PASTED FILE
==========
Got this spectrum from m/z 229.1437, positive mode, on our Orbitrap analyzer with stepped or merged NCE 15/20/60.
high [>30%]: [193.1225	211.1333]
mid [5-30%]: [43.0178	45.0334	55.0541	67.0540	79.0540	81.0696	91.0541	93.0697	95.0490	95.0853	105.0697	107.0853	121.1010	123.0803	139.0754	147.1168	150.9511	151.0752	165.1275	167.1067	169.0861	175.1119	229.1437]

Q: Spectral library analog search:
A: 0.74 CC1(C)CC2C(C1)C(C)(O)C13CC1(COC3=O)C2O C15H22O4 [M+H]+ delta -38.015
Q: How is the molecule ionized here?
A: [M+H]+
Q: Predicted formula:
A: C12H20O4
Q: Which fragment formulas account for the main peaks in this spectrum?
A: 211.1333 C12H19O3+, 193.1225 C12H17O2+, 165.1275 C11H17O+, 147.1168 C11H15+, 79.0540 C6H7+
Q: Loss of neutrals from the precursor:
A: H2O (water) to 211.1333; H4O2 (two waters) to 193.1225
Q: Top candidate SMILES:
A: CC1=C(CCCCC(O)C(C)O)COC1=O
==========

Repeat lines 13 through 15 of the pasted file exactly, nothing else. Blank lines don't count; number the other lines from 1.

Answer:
A: H2O (water) to 211.1333; H4O2 (two waters) to 193.1225
Q: Top candidate SMILES:
A: CC1=C(CCCCC(O)C(C)O)COC1=O